IVC Filters are placed in the inferior vena cava, a large vein in the middle of your body, to prevent blood clots in the lower extremities from reaching your heart or lungs, the latter known as a pulmonary embolism. However, IVC filters are known to have a number of life-threatening complications, including fracture of the medical device’s arms, with fragments then migrating to other parts of the body. 

Studies also suggest that the filters themselves may cause clots, and large clots can cause the filters to shift from their intended position. The manufacturers of these devices had information about the dangerous risks associated with their IVC filters but failed to report those risks to doctors or include information about them in Instructions for use.

Thousands of lawsuits have been filed across the country over severe injuries and deaths caused by IVF filters, among them one that resulted in a $33.7 million verdict handed down by a jury in Philadelphia. That verdict included $30.3 million in punitive damages. 

If you have reason to believe that you or a loved one suffered severe injury or death following implantation of an IVC filter, you may have grounds for a lawsuit. Kline & Specter, PC, has won billions in verdicts and settlements in product liability cases, many involving medical device cases. Our firm has 60 lawyers, five of whom are also medical doctors -- the most of any law firm in America – to quickly and accurately assess an IVC filter case. We offer free case evaluations for potential IVC lawsuits.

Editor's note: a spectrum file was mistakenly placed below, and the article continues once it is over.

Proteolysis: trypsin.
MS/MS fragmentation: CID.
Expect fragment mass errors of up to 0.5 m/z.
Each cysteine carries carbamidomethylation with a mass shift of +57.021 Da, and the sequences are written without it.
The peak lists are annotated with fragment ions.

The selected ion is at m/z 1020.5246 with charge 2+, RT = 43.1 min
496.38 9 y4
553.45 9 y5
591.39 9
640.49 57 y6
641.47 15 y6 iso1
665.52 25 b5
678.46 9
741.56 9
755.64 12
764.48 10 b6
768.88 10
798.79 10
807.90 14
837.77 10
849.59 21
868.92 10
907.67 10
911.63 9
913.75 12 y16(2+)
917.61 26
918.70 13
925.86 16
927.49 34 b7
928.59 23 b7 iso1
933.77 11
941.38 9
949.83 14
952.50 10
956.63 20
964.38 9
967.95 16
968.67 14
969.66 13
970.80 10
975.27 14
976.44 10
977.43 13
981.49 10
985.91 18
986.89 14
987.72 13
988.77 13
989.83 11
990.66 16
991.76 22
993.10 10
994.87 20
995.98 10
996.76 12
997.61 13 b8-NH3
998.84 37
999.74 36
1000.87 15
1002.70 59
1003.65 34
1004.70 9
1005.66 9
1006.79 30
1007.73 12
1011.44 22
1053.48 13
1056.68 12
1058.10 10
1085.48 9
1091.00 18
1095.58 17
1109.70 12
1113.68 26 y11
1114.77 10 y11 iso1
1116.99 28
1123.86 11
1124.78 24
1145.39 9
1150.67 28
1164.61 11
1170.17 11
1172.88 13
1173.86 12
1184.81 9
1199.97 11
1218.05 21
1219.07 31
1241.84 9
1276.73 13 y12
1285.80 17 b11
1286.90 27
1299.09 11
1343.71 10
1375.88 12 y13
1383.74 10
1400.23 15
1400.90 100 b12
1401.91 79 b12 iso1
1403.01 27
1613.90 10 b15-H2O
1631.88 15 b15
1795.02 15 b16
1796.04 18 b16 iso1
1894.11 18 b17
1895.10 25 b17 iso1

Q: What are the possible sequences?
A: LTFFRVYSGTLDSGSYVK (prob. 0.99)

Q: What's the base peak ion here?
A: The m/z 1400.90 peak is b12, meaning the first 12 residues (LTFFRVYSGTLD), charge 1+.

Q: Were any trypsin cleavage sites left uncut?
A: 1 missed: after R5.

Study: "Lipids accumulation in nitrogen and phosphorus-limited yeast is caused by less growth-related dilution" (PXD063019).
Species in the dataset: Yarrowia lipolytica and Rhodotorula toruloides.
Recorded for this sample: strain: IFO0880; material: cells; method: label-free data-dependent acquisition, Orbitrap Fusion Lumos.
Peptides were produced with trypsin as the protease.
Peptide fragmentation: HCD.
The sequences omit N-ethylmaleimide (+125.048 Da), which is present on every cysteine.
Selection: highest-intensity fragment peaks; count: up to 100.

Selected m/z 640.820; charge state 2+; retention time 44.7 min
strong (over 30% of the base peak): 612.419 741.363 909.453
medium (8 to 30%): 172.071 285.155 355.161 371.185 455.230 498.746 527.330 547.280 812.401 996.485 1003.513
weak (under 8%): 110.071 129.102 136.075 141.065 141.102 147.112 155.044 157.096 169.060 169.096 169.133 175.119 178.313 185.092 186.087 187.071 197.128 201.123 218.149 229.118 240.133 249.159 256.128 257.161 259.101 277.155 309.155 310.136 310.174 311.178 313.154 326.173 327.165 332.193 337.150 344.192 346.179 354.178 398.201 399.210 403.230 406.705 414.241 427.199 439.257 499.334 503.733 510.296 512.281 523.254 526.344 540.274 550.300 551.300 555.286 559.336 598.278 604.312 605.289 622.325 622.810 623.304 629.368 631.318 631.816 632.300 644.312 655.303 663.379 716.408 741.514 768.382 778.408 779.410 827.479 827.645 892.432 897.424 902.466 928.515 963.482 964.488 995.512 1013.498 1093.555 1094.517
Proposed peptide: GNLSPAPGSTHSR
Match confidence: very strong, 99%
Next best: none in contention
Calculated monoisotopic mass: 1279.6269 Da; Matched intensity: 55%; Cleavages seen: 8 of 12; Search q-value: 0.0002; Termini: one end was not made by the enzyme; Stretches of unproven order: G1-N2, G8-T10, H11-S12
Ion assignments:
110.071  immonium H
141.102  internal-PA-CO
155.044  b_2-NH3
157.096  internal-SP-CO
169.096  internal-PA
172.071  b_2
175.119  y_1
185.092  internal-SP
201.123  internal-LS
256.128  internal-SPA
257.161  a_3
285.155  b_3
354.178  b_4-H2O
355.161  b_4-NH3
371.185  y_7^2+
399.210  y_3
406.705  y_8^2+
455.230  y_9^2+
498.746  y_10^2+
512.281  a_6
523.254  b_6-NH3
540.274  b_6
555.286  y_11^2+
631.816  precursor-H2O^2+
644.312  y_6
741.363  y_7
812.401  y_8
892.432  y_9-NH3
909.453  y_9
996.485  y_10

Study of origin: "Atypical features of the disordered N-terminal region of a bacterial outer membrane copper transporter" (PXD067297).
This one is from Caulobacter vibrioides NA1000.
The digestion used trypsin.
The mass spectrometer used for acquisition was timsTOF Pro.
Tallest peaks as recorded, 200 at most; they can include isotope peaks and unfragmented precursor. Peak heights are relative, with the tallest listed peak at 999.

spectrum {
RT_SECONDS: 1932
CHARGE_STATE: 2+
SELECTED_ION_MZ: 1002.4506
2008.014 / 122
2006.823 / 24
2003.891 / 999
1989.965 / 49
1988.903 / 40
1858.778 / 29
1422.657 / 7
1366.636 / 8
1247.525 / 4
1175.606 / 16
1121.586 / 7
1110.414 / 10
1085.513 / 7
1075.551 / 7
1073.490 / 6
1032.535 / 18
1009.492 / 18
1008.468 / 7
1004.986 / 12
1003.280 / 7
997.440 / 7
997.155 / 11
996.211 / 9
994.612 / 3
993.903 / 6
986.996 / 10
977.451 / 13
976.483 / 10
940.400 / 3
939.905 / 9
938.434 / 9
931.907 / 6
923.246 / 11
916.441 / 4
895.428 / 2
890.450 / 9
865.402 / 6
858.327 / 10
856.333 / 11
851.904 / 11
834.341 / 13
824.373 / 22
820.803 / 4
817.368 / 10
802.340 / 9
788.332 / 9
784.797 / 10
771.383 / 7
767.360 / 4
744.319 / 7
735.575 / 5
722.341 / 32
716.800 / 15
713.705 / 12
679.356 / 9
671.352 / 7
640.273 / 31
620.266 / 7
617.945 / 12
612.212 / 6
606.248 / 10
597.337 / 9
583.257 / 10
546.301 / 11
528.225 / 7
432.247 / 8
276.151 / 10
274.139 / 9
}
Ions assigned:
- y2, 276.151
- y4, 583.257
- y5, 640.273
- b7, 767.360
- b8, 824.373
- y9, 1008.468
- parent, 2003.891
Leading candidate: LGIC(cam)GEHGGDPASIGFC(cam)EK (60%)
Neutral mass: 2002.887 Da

While some of the defective IVC filters have been removed from the market and are no longer being implanted, others are still being used. Patients may not suffer injury from the filters until years after the filters are implanted. Manufacturers of IVC filters include are Argon, Bard, Braun, Cook, Cordis, Rex Medical, and Volcano. 

In the Philadelphia verdict, a jury found that an IVC filter made by Rex Medical LP had been defectively designed and that the clot-catching device had perforated not only the patient’s inferior vena cava but also punctured her pancreas, aorta and renal vein. The Georgia woman’s case was the first to go to trial as part of a mass tort program consolidating some 800 cases against Rex Medical.

In another case, a woman was awarded $3.6 million by a federal jury in Arizona on her claim she was injured by a Bard IVC device implanted to prevent blood clots. That verdict included $2 million in punitive damages.

A Texas woman is currently claiming in federal court that a Bard IVC filter implanted in her after she sustained injuries in a car accident was defective and that parts of the device broke off, migrating and lodging in her heart and lung. A U.S. magistrate ruled in March 2021 that the woman is entitled to seek punitive damages in the case.